It's one method we use. We're a much smaller wiki than enwiki and have a different readership. In this case Fairview cemetery is such a common name it's very unlikely we would have an article on each one. We have a much smaller number of active editors, a few dozen most of the time. You are entirely welcome to make it into an article or red link it as a future article. We link words (mostly nouns) not in Simple or Basic English. The page Wikipedia:How to write Simple English pages will explain more. I don't know if you've seen it but you might find Wikipedia:An English Wikipedian's guide useful. If you have any questions you can ask any of us or post to Wikipedia:Simple talk. User:Rus793 (talk) 03:40, 25 September 2015 (UTC)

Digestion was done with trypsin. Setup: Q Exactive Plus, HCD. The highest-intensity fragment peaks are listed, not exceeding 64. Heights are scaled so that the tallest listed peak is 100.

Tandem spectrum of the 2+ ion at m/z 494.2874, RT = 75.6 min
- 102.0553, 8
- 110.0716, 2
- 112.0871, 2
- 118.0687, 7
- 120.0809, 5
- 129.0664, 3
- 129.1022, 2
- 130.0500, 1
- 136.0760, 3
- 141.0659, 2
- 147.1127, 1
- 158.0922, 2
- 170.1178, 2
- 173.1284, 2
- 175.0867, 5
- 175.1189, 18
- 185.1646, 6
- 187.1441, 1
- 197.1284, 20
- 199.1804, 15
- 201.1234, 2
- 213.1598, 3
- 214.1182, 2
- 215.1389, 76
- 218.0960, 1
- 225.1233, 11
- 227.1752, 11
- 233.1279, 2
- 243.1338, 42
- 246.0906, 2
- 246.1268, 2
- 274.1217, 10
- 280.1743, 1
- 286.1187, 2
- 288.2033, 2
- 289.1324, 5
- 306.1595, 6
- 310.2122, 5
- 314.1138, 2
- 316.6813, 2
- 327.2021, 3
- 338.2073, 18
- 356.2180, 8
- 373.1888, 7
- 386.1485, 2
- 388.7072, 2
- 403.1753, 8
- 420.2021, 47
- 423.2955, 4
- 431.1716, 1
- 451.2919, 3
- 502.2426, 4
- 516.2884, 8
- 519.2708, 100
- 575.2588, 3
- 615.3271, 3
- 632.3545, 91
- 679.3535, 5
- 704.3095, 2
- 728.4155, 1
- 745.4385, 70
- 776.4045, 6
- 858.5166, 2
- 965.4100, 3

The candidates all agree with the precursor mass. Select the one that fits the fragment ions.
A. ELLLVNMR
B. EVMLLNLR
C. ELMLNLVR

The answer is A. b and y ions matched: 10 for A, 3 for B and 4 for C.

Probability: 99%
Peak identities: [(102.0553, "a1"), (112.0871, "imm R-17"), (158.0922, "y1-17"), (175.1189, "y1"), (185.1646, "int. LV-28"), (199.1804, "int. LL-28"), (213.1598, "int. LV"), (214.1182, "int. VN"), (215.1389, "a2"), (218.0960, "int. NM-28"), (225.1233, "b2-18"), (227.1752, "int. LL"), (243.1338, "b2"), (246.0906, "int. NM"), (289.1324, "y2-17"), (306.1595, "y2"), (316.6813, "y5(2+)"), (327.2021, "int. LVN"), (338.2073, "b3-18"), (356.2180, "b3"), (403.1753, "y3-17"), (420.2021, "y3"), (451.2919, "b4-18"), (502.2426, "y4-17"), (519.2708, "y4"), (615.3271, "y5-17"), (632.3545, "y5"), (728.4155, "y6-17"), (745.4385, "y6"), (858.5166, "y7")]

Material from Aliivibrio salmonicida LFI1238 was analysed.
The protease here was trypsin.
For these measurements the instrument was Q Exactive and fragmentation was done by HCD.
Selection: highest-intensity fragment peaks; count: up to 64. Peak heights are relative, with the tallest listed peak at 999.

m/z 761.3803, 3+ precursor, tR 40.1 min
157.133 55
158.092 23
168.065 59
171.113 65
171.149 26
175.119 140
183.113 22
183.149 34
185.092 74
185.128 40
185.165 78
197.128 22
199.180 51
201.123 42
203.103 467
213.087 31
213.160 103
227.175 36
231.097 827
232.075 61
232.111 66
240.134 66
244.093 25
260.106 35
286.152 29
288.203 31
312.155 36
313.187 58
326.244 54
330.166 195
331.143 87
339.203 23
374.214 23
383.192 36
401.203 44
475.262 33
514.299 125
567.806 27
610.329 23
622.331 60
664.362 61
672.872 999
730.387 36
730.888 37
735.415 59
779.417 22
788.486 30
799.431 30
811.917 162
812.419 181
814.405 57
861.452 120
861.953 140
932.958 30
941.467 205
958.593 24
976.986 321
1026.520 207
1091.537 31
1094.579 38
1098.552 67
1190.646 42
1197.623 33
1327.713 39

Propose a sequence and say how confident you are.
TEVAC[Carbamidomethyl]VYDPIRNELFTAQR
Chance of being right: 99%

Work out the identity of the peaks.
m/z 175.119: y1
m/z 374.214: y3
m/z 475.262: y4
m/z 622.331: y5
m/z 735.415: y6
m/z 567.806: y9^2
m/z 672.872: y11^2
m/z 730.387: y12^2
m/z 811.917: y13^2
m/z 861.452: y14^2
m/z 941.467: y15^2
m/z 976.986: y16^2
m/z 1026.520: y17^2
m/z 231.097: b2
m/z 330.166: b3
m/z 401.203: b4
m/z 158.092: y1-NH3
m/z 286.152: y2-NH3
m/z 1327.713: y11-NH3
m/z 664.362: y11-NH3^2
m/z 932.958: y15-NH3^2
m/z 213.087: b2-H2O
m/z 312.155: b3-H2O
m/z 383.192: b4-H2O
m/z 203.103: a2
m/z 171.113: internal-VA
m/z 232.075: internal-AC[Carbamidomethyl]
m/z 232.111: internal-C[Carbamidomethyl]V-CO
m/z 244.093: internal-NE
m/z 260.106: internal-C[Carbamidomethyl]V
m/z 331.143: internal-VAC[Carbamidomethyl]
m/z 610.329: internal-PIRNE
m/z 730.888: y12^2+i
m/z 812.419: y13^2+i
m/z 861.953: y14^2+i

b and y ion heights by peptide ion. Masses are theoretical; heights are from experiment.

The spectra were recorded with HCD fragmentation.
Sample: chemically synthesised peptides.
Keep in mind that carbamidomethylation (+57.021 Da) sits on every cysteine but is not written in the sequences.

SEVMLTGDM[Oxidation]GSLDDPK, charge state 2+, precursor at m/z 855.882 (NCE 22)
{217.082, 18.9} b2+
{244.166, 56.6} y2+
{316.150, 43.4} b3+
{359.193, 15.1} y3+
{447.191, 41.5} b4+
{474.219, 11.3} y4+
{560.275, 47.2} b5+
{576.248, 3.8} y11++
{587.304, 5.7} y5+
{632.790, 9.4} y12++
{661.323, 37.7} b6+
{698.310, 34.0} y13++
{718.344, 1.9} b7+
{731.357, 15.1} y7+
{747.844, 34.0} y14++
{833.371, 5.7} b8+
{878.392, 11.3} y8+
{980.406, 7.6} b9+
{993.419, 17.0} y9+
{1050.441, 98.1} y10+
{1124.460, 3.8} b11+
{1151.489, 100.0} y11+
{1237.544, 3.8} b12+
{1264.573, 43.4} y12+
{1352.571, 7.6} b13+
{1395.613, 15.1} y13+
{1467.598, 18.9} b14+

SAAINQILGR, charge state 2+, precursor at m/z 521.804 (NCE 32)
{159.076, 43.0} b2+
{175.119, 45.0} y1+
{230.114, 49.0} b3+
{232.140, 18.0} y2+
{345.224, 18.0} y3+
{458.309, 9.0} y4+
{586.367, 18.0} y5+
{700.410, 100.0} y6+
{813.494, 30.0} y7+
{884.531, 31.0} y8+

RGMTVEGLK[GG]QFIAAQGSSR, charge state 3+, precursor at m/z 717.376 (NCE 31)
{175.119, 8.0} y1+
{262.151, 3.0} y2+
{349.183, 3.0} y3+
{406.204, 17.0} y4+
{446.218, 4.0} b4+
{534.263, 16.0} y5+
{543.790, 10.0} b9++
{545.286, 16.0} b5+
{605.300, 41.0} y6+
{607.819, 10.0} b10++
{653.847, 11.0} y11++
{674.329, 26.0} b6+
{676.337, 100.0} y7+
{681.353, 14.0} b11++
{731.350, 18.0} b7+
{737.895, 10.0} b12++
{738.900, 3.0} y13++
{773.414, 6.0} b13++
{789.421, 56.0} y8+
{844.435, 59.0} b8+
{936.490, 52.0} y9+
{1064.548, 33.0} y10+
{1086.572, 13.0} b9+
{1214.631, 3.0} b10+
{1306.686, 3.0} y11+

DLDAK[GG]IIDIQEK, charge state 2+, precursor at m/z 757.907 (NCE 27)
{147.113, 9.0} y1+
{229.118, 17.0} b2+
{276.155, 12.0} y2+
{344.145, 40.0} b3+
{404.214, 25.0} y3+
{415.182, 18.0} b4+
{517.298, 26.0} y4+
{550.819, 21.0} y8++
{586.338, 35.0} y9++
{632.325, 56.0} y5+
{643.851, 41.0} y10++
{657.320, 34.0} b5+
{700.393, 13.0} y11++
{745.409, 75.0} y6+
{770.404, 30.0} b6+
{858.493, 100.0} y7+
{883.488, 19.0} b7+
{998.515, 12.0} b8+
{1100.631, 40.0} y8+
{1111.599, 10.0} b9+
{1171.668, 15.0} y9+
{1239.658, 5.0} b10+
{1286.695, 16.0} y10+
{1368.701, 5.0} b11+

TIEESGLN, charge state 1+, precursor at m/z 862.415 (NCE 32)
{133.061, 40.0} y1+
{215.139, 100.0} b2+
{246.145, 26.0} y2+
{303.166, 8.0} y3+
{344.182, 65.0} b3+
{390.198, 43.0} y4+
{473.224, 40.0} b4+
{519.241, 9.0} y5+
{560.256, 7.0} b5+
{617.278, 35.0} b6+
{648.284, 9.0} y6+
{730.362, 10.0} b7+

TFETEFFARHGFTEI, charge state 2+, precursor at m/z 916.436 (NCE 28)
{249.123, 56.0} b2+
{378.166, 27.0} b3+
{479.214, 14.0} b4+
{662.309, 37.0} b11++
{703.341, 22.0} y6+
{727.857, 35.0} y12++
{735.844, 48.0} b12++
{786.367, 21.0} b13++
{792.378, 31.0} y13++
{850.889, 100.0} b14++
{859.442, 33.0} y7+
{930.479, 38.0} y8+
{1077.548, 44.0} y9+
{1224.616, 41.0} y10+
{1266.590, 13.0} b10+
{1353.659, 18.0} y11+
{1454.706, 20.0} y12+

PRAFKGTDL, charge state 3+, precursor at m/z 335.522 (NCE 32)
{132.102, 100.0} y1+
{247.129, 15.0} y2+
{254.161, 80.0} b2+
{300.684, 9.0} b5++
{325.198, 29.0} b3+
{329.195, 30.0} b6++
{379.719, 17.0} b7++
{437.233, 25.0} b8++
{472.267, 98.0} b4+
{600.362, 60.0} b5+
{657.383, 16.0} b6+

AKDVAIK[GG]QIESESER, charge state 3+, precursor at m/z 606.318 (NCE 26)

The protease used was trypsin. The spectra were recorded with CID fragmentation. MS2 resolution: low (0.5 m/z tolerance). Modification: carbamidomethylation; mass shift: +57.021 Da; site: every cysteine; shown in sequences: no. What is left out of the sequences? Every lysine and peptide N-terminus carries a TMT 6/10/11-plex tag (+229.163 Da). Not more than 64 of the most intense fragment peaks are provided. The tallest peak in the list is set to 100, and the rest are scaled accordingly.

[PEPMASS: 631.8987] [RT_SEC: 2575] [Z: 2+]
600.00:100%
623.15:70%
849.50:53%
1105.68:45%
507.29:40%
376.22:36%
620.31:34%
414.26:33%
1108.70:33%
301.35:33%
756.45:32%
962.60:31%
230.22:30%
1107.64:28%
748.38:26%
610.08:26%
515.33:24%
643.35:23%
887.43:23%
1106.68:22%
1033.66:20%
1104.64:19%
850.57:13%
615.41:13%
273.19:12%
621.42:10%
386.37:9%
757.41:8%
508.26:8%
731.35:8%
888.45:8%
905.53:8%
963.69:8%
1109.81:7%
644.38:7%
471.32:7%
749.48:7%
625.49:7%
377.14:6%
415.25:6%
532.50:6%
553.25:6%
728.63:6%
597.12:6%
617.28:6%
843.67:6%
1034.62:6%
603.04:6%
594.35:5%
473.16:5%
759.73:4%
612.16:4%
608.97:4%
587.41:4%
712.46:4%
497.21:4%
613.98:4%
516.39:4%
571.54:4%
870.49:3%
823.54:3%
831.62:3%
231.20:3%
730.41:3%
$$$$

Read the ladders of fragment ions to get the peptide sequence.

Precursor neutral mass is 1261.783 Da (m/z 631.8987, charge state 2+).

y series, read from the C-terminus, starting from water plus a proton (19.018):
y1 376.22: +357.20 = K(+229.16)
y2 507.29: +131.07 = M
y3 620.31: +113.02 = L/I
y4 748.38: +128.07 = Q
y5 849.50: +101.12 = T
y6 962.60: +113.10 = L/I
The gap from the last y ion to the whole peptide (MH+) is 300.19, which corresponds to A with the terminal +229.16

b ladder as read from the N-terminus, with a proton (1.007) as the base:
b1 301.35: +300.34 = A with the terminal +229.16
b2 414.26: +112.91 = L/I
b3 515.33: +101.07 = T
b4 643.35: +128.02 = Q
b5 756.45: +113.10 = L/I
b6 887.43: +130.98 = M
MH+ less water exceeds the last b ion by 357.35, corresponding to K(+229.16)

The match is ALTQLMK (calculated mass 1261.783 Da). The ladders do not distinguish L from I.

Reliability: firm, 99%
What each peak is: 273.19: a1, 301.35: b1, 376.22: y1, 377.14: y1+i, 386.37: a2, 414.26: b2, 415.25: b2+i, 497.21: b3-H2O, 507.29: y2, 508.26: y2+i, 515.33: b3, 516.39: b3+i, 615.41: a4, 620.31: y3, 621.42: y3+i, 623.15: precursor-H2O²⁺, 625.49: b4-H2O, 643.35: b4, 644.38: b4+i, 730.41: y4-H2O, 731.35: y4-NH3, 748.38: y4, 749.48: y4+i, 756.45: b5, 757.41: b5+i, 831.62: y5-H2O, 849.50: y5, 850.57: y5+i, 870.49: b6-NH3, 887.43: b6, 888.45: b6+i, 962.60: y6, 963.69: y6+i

I must disagree. Link the combined term, and don't remove a link just because you think it's not likely to get an article here soon. I spend time and effort combining words that are linked separately like this. The most meaningful term should be linked, even if it's a red link. You never know whether or when someone might make a legitimate article for a given link. As with other red links, it lets us know that an article may be needed. The White House and George Washington examples mentioned should be obvious: link the combined words, because that is what is meaningful. Less obvious are links like Battle of Foo. Separate links for ones like that aren't helpful: it only tells you that there was a battle related to something or somewhere called Foo, not what the battle was about. Of course it depends on the exact example, but I say link the term with the larger meaning. --Auntof6 (talk) 04:20, 25 September 2015 (UTC)